Individual nanoparticles attached to a surface can capture particles 100 times their size
Surfaces that can bind particles under dynamic conditions are crucial components in a range of technological and biological processes. In developing such surfaces scientists often borrow from nature by attaching biomolecular components to otherwise passive surfaces. Now, Maria Santore and colleagues1 at the University of Massachusetts in Amherst have revealed just how effective a wholly synthetic interface can be.
The researchers have shown that individual nanoparticles, immobilized on a surface, can reversibly trap micrometre-sized particles. The nanoparticles, which are around 10 nm in diameter and positively charged, comprise a gold core surrounded by about 500 ligands. Through a single contact, the nanoparticles can bind microparticles of silica flowing in solution, despite the fact that they are stationed on a negatively charged surface that repels the microparticles. Once bound to the surface, the silica particles can resist shear forces of up to 9 pN, but they are easily released by changes to the ionic conditions.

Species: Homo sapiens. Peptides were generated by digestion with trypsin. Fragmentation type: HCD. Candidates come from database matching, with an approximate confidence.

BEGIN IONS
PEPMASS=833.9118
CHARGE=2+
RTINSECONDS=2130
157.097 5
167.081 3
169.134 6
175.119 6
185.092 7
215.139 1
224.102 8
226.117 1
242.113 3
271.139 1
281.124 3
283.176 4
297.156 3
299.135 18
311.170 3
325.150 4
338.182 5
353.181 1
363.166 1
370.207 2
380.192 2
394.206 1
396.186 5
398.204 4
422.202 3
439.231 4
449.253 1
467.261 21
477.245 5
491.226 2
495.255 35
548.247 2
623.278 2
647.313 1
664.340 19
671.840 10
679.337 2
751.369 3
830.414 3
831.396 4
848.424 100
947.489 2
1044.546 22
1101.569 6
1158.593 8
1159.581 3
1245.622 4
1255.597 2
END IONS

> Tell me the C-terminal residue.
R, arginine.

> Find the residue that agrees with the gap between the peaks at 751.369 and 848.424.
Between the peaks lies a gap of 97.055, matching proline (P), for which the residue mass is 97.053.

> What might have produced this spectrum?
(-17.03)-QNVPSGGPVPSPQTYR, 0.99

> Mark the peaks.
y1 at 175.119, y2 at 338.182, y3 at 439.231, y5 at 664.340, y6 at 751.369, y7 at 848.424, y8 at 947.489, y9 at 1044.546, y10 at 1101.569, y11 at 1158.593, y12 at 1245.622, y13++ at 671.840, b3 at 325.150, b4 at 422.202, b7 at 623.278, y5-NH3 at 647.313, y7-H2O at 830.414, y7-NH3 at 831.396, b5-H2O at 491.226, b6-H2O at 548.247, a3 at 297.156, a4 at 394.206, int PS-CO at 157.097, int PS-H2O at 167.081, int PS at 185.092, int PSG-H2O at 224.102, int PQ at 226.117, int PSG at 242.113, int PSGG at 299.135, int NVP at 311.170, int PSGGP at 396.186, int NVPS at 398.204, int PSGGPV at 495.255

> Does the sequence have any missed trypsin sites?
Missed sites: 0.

This ability to reversibly capture such large particles could form the basis for exceptionally sensitive detector elements, or prove useful in the manipulation of cells and bacteria.
Zhang, J. et al. Manipulating microparticles with single surface-immobilized nanoparticles. Langmuir 10.1021/la800857v (2008).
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Vaughan, O. Little and large. Nature Nanotech (2008). https://doi.org/10.1038/nnano.2008.201